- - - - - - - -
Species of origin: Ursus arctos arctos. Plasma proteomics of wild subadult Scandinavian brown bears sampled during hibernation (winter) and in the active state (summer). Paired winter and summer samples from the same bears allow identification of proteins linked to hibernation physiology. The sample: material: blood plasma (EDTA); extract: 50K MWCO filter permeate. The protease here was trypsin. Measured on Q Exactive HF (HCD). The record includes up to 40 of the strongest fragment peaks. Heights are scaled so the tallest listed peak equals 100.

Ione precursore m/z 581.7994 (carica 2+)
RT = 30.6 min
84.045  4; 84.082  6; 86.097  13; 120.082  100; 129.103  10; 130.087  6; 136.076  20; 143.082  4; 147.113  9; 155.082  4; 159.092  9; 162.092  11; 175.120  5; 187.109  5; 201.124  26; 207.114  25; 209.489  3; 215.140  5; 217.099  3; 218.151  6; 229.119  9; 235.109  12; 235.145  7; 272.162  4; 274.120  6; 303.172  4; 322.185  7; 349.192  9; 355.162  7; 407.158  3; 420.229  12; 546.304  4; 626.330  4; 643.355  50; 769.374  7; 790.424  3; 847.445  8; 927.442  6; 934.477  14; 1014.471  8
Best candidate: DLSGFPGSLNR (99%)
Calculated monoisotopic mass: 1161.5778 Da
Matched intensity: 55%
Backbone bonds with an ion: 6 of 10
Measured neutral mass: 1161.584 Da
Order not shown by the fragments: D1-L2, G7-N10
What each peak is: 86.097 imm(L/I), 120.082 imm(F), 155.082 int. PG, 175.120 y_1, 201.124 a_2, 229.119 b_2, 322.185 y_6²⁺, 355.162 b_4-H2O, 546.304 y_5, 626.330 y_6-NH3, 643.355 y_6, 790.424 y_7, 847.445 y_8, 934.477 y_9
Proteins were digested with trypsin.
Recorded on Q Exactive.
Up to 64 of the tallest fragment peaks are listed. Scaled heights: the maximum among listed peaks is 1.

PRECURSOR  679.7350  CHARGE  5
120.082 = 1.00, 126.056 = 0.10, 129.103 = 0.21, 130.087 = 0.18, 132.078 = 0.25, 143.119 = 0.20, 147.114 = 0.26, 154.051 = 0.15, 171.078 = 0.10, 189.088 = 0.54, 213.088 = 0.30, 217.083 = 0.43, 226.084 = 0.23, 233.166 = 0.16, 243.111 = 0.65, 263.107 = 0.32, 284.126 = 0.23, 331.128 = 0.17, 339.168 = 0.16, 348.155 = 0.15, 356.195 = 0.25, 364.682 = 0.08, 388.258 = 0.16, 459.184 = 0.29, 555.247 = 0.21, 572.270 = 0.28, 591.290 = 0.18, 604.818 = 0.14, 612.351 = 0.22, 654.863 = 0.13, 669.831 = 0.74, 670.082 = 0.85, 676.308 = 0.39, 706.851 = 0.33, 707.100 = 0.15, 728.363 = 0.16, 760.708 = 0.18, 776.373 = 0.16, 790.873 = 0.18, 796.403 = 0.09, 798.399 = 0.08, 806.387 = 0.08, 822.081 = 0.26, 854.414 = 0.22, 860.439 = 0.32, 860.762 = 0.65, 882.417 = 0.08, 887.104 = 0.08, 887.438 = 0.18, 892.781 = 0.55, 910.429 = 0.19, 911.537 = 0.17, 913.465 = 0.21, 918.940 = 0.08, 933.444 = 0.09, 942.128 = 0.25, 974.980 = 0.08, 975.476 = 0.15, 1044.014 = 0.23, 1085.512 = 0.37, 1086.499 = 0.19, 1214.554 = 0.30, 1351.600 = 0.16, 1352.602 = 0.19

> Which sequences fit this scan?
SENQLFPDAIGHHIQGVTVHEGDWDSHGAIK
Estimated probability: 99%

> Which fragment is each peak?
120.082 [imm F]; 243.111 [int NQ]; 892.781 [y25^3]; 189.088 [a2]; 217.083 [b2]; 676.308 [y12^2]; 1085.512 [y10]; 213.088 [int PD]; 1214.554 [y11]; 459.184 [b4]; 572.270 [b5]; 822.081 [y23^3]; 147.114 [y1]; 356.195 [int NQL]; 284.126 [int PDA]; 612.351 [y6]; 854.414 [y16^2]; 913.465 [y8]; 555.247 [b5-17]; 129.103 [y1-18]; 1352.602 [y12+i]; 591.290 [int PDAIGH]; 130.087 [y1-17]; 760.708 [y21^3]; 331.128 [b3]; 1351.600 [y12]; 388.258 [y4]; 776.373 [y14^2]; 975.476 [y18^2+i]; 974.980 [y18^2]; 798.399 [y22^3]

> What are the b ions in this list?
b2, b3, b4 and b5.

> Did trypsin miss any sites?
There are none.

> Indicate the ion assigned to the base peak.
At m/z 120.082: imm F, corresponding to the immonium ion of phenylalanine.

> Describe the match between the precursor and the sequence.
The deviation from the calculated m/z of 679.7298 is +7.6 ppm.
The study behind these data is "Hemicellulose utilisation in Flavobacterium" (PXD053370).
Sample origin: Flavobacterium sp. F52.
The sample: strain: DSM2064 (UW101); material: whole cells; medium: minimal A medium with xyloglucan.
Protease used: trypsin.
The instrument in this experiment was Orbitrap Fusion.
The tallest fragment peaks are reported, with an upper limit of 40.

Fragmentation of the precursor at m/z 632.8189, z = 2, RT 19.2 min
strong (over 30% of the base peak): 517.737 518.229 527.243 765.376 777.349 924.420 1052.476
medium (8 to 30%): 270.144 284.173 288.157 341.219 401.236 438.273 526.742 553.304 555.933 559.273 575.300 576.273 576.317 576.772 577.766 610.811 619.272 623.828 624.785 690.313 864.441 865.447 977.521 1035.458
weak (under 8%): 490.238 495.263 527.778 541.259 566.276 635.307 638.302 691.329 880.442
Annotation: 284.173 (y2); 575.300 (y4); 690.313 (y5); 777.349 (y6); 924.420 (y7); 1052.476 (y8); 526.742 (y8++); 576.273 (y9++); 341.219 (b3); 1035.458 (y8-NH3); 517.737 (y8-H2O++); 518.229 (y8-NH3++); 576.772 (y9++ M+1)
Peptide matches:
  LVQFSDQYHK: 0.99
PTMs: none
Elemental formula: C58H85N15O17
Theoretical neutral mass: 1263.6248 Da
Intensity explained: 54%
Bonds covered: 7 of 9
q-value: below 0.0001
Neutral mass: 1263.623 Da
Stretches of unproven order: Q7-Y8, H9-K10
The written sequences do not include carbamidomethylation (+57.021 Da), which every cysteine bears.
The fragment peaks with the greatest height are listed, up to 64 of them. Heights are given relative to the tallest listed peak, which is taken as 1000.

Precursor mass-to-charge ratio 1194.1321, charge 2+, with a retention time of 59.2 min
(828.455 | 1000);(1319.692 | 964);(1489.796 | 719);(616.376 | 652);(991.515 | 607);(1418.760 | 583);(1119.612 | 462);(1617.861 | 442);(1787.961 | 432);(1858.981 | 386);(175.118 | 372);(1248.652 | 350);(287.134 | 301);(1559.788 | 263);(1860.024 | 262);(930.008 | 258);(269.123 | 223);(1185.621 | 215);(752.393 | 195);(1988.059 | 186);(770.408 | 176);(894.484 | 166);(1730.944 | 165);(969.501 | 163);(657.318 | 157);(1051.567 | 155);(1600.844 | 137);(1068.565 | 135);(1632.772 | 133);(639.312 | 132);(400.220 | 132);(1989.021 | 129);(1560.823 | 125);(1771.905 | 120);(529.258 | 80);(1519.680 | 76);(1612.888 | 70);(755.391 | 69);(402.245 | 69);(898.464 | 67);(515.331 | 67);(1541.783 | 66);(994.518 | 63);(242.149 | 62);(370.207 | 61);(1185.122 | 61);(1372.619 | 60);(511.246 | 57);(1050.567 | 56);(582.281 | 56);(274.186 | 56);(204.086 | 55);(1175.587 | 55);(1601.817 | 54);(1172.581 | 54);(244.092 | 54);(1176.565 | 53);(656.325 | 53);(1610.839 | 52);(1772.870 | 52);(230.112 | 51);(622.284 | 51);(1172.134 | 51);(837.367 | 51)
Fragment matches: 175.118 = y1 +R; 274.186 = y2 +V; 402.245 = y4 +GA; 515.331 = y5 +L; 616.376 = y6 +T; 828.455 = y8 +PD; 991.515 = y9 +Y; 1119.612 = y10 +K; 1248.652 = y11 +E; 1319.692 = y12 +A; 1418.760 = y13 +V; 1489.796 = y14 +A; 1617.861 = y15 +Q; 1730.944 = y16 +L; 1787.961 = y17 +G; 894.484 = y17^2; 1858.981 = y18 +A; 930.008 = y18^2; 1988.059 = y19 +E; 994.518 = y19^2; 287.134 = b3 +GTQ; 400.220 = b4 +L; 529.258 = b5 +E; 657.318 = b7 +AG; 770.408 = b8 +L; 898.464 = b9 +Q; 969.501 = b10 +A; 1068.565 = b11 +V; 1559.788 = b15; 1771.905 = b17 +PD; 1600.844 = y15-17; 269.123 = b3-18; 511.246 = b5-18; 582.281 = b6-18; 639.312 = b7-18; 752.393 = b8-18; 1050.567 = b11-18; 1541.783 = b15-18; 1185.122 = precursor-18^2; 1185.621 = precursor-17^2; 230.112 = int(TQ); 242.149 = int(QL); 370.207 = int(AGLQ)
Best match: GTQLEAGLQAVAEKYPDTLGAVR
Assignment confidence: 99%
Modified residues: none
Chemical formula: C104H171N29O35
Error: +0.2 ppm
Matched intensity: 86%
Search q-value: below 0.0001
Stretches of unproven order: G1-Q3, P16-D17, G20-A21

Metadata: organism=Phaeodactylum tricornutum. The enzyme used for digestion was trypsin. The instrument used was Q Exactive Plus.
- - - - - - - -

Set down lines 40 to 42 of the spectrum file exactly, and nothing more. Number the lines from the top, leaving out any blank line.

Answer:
Annotation: 284.173 (y2); 575.300 (y4); 690.313 (y5); 777.349 (y6); 924.420 (y7); 1052.476 (y8); 526.742 (y8++); 576.273 (y9++); 341.219 (b3); 1035.458 (y8-NH3); 517.737 (y8-H2O++); 518.229 (y8-NH3++); 576.772 (y9++ M+1)
Peptide matches:
  LVQFSDQYHK: 0.99